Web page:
Winning companies "Cut Costs and Grow Stronger" while positioning for post-recession upturn
Booz & Company presents action-based prescriptions for positive change through world-class company examples including Frito-Lay, Tata, Pfizer, Google, Lego, and more
London, 20 July 2009: As companies continue to reduce expenses for survival in the economic downturn, they risk making themselves weaker, not leaner. But a new electronic book (“ebook”) from Harvard Business Press, written by senior leaders from the management consulting firm Booz & Company, tackles this problem head-on. Authors Shumeet Banerji, Paul Leinwand, and Cesare Mainardi argue that reducing expenses and building strength for the future are not contradictory. Companies that focus on their differentiating capabilities and prospects, and then apply rigour to their choices about what to keep and what to cut, are likely to thrive, not just survive, in the months ahead.
The ebook, Cut Costs and Grow Stronger, prescribes a strategic capabilities-driven cost-cutting and reinvestment process that enables senior executives to focus on their priorities and future performance potential. The authors illustrate their approach through real-world examples from iconic companies and brands like Frito-Lay, Tata, Pfizer, Google, Lego, and others. It will be released today as the first electronic edition in Harvard Business Press’ well-regarded “Memo to the CEO” series.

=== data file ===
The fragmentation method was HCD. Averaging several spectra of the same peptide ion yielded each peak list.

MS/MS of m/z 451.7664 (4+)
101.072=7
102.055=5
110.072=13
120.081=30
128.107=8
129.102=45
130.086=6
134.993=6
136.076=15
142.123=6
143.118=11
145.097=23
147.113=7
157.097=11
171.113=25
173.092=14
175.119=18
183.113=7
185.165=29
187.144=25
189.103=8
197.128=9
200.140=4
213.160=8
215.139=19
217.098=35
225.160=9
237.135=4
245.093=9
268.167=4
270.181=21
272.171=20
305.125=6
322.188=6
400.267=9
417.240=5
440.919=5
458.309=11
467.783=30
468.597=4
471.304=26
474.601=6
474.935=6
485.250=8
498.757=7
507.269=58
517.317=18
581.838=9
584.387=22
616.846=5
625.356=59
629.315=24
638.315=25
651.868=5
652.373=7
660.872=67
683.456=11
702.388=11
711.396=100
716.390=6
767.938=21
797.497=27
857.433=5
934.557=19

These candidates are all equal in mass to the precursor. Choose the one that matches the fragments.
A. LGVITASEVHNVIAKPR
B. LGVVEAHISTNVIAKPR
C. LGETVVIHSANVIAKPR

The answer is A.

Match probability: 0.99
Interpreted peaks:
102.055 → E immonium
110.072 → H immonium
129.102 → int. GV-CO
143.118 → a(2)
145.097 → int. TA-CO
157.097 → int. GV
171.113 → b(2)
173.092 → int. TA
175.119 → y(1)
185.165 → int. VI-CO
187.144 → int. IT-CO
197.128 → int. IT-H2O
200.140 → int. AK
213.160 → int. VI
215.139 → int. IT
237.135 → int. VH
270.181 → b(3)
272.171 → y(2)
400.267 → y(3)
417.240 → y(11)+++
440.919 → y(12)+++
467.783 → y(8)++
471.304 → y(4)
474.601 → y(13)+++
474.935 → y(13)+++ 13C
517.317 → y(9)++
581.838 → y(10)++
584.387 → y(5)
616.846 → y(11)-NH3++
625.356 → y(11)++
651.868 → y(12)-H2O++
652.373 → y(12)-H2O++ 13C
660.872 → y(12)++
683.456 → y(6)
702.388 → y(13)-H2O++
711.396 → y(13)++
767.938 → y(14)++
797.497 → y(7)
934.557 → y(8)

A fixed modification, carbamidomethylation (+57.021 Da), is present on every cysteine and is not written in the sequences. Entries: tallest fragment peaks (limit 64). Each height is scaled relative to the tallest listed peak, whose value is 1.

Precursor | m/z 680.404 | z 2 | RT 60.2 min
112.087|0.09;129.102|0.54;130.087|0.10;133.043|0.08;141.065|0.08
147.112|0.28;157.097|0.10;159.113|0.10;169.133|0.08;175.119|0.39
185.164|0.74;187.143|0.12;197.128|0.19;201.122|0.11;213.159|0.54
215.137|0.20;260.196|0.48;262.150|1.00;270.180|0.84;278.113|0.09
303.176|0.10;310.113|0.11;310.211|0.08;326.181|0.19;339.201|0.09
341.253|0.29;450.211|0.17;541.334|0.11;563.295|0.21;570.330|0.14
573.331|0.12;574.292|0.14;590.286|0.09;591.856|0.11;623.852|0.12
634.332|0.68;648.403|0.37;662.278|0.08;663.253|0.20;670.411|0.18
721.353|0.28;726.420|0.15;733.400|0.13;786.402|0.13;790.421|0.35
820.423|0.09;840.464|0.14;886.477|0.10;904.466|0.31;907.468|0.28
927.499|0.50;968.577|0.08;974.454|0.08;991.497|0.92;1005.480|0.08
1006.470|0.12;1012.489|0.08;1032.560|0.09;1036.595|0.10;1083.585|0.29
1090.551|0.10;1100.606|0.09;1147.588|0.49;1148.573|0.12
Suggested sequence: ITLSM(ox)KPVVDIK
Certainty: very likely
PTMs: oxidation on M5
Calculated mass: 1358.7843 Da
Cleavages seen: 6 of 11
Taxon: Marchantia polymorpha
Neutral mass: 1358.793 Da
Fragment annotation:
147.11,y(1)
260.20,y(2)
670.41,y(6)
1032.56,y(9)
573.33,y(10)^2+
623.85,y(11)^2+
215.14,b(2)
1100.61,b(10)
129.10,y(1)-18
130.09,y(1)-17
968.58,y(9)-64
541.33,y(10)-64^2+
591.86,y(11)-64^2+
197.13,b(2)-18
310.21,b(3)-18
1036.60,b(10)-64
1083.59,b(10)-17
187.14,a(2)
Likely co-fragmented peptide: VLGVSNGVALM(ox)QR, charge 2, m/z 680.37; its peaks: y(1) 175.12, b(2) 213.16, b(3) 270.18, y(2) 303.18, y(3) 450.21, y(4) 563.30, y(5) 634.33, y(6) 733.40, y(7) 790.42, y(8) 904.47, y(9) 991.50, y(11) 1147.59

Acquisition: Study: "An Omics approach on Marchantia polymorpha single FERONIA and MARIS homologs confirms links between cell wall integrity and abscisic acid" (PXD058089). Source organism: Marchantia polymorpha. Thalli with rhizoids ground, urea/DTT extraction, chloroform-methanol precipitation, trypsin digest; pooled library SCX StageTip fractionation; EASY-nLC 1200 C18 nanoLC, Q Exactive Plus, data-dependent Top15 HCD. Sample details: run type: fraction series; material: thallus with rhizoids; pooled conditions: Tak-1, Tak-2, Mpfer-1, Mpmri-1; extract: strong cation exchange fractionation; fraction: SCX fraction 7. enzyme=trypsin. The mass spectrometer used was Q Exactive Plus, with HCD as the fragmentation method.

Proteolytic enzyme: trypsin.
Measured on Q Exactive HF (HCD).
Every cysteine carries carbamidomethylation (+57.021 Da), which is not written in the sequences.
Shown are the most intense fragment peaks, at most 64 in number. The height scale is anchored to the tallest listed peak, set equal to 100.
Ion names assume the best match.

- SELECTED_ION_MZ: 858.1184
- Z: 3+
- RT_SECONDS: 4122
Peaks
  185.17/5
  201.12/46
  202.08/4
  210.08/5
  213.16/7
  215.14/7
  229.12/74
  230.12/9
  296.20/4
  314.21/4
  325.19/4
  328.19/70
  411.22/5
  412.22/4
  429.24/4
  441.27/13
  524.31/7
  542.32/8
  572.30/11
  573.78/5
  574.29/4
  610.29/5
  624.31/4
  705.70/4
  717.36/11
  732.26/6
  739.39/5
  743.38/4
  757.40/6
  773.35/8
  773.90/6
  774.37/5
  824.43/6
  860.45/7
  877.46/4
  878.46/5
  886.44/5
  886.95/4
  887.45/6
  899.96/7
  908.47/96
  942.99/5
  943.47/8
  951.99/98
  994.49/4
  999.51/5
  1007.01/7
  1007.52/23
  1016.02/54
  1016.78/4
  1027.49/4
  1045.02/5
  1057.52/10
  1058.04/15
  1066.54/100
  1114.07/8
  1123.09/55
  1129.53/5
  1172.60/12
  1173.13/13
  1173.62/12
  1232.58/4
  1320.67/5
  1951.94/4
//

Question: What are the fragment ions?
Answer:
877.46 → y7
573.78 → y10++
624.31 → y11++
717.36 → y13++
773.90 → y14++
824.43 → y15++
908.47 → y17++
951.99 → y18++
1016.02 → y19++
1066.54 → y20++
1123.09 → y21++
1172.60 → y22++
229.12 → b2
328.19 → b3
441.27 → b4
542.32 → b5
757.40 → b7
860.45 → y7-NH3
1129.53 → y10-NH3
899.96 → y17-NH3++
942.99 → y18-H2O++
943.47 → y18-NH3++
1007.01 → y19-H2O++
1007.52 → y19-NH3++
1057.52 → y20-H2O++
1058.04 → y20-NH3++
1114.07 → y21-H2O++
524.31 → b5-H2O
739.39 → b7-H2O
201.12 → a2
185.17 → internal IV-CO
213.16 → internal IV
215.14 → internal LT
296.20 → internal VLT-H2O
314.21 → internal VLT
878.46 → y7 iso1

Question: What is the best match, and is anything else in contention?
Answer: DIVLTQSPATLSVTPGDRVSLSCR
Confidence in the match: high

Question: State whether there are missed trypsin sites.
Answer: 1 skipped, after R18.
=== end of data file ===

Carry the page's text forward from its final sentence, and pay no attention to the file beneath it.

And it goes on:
“Periods of acute financial stress for companies such as during the current crisis, present a rare opportunity - to pare what is superfluous, privilege what is essential for advantage, and focus on the capabilities that truly drive their right to win,” noted Banerji, the CEO of Booz & Company. “Done strategically, cost reduction can be the catalyst for exactly the change you need, irrespective of the economic climate.”
Capabilities-driven strategies reach beyond typical definitions of competitive distinctions like employees’ skill sets or particular functions such as research and development or supply chain as a means of creating value. “This kind of approach to cost-cutting results in greater and faster cost reduction, less risk to the business, a lower chance of costs returning, and a greater likelihood of growth in recovery,” according to Mainardi, who is the managing director of the firm’s North American business. “It requires an objective analysis of where the company’s advantaged capabilities truly reside.” Companies that have followed the capabilities-driven strategy process have revitalised lagging brands, saved millions of dollars annually, and have created significant value.
“Most companies assign targets or use benchmarks to take out cost - which is essentially matching the choices of competitors, often leaving companies undifferentiated and weaker,” noted Leinwand, a partner with Booz & Company. “Instead, this is an outstanding opportunity to focus the organisation on what matters - the two or three major capabilities that set the company apart.”
Cut Costs and Grow Stronger, the first book published in electronic form from Harvard Business Press, describes:
- How pursuing cost reduction and growth at the same time does not have to be in conflict, but rather, it gives companies a rare opportunity to concentrate on what matters most to them;
- The process behind capabilities-driven cost reduction, and how to get a company’s management team and organisation engaged in the work;
- How companies should think about their most important capabilities, how to select them, and explicitly eliminate or reduce focus on others;
- How to overcome the impediments to thinking that make it difficult to fully implement an effective cost-cutting strategy.